When I caught up with Kaiser at Munich, Rainer explained how Mini's flat and high impedance was a result of working with Kondo's EL34 Overture during R&D. Internal Mini wiring plus wiring for its ribbon transformer's primary is Kondo's famous proprietary silver made available here to an outside firm for the first time in 40 years. A pre-show email from Rainer signed Director of NVH, Continental Automotive GmbH came with a PDF article showcasing his work at Powertrain-BU Engine Systems under the header "a man who literally hears quality. When it comes to the solving of acoustical problems, the principal expert for NVH is in demand across the continent".

It sketches out the backdrop against which Rainer develops Kaiser speakers: industrial well-funded measurement-centric research on how to lower automotive cabin and other noise. NVH is short for noise, vibration and harshness. That very neatly condenses focus and purpose into three short words. It explains Rainer's unique expertise and approach to enclosure design. He looks at it like a car cabin that's exposed to all manner of undesirable noise from its own engine and tyres; and how to reduce it. The result is that we hear less of the box, more of the music. That's especially germane with smaller speakers of full-range ambitions. The louder we play them with bassy music, the more they pressurize internally to escalate stress on the box, its drivers and also the filter components unless those seal into a sub chamber.

More on passive radiators or ABR, "they of course cost a lot more than a cabinet hole with an attached tube. By using four, the Furioso Mini's raw parts cost already eclipses equivalent ports by a factor of ten. That still reflects a lot higher in the final price. Also, a port not only works at its tuning frequency but as a kind of organ pipe with two open ends. So it exhibits a lambda/4 resonance often clearly audible in the midrange. A passive radiator doesn't. It does however create a useful additional null in the transfer function below the cabinet tuning. That causes less energy in a band where the room already acts a bit as a compression chamber. In the bass, you're correct thinking that one adds the cone surface of the radiator/s to that of the active mid/woofer. For the Furioso Mini, this sums to around 500cm², more than a 12-inch woofer. Due to this large surface, its acoustic coupling to the air is much superior to a small port. It's why an ABR usually enjoys more linear high-volume behaviour. To match a port's dynamic output to that of a radiator, you'd need big port area/volume. Then high SPL nonlinearities stop being an issue. Think of the old Onken enclosures. They used 90% port vs. cone area. Also, an ABR is very easily tuned in situ to a customer's room." Here we remember that a passive radiator's functional principle is mass. Increasing or decreasing it by changing variable weights on the cone alters its tuning.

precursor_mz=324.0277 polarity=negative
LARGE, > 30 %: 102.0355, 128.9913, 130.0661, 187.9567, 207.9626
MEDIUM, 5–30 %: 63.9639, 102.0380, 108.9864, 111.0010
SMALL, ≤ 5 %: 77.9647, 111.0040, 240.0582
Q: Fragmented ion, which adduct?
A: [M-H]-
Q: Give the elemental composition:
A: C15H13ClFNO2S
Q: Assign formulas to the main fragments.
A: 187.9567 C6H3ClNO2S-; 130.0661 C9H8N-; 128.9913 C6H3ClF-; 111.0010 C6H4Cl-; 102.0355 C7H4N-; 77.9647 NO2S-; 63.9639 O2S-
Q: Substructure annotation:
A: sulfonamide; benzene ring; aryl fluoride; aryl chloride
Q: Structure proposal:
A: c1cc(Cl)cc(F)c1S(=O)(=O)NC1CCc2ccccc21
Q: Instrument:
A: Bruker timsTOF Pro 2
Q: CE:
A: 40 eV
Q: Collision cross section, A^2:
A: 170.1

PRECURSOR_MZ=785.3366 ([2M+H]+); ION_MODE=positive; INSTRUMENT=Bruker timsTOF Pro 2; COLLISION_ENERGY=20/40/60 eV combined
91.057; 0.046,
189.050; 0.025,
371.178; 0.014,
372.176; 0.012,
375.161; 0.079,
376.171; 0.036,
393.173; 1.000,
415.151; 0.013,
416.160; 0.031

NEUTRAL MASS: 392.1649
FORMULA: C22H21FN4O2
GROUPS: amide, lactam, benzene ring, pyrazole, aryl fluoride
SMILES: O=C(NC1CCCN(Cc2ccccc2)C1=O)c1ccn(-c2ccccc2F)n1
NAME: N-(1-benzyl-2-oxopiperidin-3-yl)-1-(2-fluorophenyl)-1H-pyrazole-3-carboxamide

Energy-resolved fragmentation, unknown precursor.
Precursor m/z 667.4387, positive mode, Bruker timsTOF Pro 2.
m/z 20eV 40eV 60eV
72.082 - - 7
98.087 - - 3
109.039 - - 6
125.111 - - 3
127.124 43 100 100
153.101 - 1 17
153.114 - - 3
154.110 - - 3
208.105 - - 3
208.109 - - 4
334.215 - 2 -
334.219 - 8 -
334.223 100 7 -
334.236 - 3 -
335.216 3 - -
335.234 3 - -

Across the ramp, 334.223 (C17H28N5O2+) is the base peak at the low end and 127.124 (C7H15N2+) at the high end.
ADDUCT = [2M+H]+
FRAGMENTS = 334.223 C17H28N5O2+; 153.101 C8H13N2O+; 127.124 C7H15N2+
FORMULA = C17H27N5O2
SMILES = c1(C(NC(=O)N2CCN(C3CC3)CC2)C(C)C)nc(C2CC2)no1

The recalled pair out to pasture.

By September 20th, "for your eyes only" appeared in my inbox with this terse message accompanying a photo: "Test cabinets. Will send pics with drivers mounted this weekend. Looks rattenscharf. The new Mini." I'd not heard that German colloquialism in ages. Rattenscharf. Literally 'hot as a rat', it actually derives from Rattenschaf or 'rat sheep'. Due to favourable climatic conditions, sheep on the Falkland islands exhibit unusually frisky behaviour. Like rats, they copulate and give birth thrice a year. Clearly Rainer thought the Mini an unusually turned-on box. Shown here in his workshop next to a Chiara, I had to agree. These cosmetics were much improved.

By September 26th, "I am testing Silvercore autoformers to attenuate the ribbon. Sounds very good. But expensive."

Rainer was leaving no stone unturned. By October 6th, "making big progress. Went away from the Silvercores. Above 5kHz, they had less harmonic distortion than a resistive solution. However, despite high-passing the autoformer with just 1.1µF, I encountered high distortion below 1kHz. That probably was core saturation. A resistive solution performed much better and was x 30 cheaper.

"I still tested expensive Duelund cast copper capacitors but in this application, the less costly red Jantzen Superior Z caps were better. Next week I’ll get the final tankwood baffle. My prototype cabinet wasn't the very best. The actual enclosure will still improve bass and clarity. But already with the proto cab, the Mini outclassed Chiara." Talk about fratricide carefully engineered by the pater familias. Shakespeare would have been proud.

But Rainer wasn't done yet. On October 12th, the terse message was "ScanSpeak Ellipticor eats Viawave ribbon. HJ is changing the cabinet to fit new tweeter." HJ was obviously shorthand for Hans Jürgen Kaiser. And the ScanSpeak was a premium Danish silk-dome tweeter which just had had a Russian ribbon for breakfast. When I told Rainer how interesting it was that originally, the Mini had adopted the Viawave as an improvement over the ScanSpeak Beryllium tweeter in the first Furioso Grande, "yes, funny, isn’t? I was always a big fan of ribbons and I like their non- homogeneous radiation with less energy aimed at ceiling and floor. And I like natural tone colors. Ellipticor delivers. In regards to radiation, it is better also than a spherical dome. Do you remember the old Audax elliptical tweeter from 30 years ago, piezo with a gold surface?" I did. Pat McGinty whom I'd worked for used it in his Meadowlark Heron model. Furioso Mini was taking final form. What other wrinkles lay ahead before the book on it would close?
... to be continued in Q3/Q4 when production commences...

Kaiser Acoustics website